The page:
|Can an illustrated pill card or refill-reminder postcard help improve medication adherence for low-literacy patients with coronary heart disease? An Emory University School of Medicine study may be the key to determining the answer.
According to the American Heart Association, coronary heart disease is the single leading cause of death in the United States. Patients with coronary heart disease often have high blood pressure, high cholesterol, or diabetes, making it more likely for them to suffer a heart attack. Although taking medications to control hypertension, diabetes and cholesterol can help prevent a heart attack, only 50 percent to 60 percent of patients take their medicines as directed. Those who don't take their medications regularly are considered to be noncompliant.
Yet thanks to a $260,000 grant from the American Heart Association, Sunil Kripalani, MD, MSc, assistant professor of medicine within Emory University School of Medicine's Division of General Medicine at Grady Memorial Hospital, hopes to impact those statistics by improving medication adherence among patients with coronary heart disease. The four-year AHA grant provides funding for a randomized, controlled trial focused on CHD patients at Grady Hospital, where a large percentage of patients have limited literacy skills. The aim of the study is two-fold: to learn more about the relationship between low health literacy and medication compliance, and to test two different strategies designed to help patients take their medicines more regularly. The trial is being conducted in the medical clinics at Grady Hospital.
Health literacy is defined as the ability to obtain, understand, and act on basic health information.
"There is some evidence that patients with low health literacy have difficulty understanding the instructions for how to take their medications correctly, and they also have difficulty obtaining refills on time," says Dr. Kripalani, principal investigator of the study. "Both of these factors can lead to lower medication adherence."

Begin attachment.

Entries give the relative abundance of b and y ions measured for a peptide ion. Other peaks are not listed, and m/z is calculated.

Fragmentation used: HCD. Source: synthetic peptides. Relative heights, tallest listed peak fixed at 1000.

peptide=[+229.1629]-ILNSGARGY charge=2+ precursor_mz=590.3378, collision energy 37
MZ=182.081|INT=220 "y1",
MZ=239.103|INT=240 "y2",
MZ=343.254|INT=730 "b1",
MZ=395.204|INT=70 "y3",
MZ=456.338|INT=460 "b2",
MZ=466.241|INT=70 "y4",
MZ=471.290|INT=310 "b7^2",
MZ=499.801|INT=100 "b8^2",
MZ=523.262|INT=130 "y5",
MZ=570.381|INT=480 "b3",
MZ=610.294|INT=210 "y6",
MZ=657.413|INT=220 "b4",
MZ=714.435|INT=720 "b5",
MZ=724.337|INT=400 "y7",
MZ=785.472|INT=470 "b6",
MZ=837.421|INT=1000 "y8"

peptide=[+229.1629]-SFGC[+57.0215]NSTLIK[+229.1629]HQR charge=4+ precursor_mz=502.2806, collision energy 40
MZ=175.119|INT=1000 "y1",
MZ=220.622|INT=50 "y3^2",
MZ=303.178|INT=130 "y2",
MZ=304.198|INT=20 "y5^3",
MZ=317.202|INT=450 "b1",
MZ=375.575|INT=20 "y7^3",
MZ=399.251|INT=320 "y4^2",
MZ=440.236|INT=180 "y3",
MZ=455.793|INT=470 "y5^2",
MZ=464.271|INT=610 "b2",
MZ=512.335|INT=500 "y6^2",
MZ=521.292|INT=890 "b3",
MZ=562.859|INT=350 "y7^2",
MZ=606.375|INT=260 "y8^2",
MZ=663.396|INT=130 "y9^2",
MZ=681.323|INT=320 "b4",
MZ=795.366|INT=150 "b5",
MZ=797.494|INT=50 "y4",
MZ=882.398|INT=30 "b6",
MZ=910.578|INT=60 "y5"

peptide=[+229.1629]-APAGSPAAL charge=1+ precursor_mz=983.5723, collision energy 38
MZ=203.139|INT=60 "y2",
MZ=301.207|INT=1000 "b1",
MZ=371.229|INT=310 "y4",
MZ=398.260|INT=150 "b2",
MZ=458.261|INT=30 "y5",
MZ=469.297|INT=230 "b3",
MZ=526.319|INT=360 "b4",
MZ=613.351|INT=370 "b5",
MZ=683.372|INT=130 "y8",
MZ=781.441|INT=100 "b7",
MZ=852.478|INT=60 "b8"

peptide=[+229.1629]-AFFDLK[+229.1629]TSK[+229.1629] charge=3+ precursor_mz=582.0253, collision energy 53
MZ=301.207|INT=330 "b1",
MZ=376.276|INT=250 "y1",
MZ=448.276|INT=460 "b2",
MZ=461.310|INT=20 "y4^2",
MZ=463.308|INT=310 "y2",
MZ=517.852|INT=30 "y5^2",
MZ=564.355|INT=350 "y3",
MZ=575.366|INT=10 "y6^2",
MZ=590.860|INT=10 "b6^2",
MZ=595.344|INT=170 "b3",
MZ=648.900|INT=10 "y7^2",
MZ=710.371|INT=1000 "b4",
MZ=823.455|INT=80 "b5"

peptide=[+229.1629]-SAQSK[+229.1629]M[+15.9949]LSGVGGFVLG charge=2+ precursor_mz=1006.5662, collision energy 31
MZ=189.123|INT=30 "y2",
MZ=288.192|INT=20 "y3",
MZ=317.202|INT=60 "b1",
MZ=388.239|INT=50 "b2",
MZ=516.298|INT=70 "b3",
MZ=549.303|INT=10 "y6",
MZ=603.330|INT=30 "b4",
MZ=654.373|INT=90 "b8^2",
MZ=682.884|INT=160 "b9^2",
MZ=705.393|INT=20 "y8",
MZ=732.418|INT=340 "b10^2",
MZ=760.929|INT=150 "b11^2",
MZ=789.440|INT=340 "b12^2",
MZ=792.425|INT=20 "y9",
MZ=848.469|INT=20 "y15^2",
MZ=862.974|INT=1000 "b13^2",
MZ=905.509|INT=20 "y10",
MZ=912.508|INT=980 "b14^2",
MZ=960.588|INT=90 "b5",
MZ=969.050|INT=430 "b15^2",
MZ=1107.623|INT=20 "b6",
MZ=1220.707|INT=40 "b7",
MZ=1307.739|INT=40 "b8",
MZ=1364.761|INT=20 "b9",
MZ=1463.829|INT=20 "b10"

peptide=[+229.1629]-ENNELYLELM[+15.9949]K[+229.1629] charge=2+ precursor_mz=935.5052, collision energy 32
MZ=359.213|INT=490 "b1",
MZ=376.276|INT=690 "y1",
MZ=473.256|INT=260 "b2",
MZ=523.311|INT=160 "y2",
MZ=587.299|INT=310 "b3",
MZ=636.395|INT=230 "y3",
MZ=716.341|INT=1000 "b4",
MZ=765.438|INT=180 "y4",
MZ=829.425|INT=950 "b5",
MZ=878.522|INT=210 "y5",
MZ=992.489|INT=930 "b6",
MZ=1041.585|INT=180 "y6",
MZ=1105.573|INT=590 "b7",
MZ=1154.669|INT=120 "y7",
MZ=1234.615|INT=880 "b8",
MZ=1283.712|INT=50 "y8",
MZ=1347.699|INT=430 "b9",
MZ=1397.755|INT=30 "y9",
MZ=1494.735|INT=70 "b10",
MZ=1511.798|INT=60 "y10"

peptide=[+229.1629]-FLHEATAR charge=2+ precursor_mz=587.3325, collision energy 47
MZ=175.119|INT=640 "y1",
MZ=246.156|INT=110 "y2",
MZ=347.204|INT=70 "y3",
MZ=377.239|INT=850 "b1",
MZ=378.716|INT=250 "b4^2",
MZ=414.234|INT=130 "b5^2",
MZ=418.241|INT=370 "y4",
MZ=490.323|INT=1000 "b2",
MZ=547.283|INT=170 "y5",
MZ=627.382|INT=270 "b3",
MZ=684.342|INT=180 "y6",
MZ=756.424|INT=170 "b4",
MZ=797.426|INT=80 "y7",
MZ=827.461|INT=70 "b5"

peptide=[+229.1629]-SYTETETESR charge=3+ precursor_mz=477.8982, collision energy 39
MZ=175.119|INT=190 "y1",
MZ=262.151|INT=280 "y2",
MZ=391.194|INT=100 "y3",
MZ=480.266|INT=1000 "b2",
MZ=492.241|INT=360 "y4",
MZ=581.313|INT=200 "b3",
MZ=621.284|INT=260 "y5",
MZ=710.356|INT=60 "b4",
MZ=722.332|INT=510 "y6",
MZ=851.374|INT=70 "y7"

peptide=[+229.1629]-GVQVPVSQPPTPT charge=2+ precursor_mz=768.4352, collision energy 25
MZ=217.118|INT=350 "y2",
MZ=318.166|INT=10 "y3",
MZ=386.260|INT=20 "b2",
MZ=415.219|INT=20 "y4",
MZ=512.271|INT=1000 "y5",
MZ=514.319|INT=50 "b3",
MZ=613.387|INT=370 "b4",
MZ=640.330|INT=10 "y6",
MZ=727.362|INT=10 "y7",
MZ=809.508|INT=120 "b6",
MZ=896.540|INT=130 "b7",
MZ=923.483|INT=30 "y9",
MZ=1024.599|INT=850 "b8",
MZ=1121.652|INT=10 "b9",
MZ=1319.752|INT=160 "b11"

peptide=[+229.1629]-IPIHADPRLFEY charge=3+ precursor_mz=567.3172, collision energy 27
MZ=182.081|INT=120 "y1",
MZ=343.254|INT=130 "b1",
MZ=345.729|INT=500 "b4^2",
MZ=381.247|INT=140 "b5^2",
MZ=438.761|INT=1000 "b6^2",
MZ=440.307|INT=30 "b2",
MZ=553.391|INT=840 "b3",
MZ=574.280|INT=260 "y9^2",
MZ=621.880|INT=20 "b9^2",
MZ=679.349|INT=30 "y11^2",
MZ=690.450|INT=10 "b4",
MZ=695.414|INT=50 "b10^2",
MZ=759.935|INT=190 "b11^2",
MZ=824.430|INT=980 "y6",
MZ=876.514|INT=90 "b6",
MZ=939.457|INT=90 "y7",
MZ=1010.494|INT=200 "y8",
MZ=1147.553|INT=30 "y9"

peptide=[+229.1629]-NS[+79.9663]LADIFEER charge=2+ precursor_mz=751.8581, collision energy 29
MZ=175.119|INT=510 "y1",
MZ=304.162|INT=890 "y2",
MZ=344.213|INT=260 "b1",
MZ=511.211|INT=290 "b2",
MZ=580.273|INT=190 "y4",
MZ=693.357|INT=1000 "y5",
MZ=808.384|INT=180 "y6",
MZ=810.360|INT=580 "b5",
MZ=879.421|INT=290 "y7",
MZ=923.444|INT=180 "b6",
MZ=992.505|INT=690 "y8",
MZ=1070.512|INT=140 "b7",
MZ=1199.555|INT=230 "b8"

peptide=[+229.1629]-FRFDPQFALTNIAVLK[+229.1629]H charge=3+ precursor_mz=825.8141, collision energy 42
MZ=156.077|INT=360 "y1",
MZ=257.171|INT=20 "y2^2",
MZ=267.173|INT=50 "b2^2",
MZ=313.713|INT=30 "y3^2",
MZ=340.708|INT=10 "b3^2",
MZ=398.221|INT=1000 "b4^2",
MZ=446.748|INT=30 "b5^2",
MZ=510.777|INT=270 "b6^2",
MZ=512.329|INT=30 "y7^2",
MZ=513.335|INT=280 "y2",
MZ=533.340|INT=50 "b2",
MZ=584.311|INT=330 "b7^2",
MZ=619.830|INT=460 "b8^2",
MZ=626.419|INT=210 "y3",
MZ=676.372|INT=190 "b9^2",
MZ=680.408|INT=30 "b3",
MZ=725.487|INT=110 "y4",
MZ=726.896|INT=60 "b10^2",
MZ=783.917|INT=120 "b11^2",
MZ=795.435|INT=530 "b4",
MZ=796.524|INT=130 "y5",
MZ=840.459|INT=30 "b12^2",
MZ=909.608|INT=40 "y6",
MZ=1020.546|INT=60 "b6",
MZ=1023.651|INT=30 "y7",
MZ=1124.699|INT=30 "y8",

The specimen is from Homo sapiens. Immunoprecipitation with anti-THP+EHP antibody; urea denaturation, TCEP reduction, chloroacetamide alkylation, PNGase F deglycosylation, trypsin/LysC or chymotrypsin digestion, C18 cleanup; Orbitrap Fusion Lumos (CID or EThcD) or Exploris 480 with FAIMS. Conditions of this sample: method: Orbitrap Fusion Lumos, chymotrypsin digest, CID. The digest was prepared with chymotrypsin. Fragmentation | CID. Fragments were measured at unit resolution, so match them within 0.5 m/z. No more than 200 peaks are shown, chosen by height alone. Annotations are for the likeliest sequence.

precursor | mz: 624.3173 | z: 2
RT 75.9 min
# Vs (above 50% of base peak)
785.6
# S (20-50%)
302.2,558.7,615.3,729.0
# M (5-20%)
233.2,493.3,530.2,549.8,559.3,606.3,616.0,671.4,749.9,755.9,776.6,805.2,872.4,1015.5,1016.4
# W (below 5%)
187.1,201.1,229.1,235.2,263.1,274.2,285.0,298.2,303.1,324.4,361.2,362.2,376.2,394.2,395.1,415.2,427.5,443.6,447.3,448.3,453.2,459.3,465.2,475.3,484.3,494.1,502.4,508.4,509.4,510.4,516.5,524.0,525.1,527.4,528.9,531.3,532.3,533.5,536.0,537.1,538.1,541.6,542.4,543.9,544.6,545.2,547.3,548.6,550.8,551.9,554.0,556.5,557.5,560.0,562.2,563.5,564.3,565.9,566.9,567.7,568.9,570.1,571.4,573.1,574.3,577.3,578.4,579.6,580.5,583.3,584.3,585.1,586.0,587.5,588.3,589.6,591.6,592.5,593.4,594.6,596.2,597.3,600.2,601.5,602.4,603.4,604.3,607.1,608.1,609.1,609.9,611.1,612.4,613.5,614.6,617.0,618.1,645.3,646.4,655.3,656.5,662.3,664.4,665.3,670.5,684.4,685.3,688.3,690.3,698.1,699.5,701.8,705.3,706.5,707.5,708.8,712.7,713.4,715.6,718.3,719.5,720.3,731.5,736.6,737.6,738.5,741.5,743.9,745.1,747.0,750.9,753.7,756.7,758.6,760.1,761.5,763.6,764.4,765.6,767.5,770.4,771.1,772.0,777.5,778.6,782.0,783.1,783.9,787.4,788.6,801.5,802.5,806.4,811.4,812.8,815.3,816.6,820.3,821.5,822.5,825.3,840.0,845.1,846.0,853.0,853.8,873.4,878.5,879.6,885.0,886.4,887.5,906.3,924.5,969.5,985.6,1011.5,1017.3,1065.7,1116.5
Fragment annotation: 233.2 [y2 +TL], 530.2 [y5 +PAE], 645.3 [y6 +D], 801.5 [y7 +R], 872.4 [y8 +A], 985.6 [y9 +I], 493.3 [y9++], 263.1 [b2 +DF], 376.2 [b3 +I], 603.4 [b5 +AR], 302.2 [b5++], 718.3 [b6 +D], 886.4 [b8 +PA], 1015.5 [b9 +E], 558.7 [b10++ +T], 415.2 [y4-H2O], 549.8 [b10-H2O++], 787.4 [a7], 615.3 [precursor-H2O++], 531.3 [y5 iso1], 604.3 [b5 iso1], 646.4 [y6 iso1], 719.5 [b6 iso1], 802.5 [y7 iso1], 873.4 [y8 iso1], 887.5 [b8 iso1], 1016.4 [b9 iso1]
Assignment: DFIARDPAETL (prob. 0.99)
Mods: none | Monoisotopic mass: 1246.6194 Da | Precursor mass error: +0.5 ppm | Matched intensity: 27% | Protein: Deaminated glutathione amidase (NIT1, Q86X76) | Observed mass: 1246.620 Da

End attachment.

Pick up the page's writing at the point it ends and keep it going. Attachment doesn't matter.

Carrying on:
Two interventions are being used in the study to improve medication adherence. The first tool is a personalized, graphically-illustrated medication schedule that shows each patient pictures of the pills that he or she is taking. Symbols for morning, afternoon, and evening are given to make it easier for patients to remember when to take their medicine. Simple pictures like a blood pressure cuff and bacon and eggs, for example, show that certain medicines are used for hypertension and cholesterol, respectively. After receiving the card and instructions for using it, patients reiterate their understanding to pharmacists to make sure they understand their medications and the side effects.
A second group of patients receive a refill-reminder postcard before their medication runs out; a third group receives both interventions; and a fourth group receives regular care, which includes regular medication instructions printed on medicine bottles and no refill reminders. The goal is to determine how well each intervention works in isolation and in combination.
"What we're trying to do with the reminder postcard is help patients with the advance planning required to get their medications before they actually run out," Dr. Kripalani explains. "The graphically illustrated pill card provides patients an understandable schedule of how to take their medicines, which we hope will boost their understanding and confidence, making it more likely for them to take their medicines on time."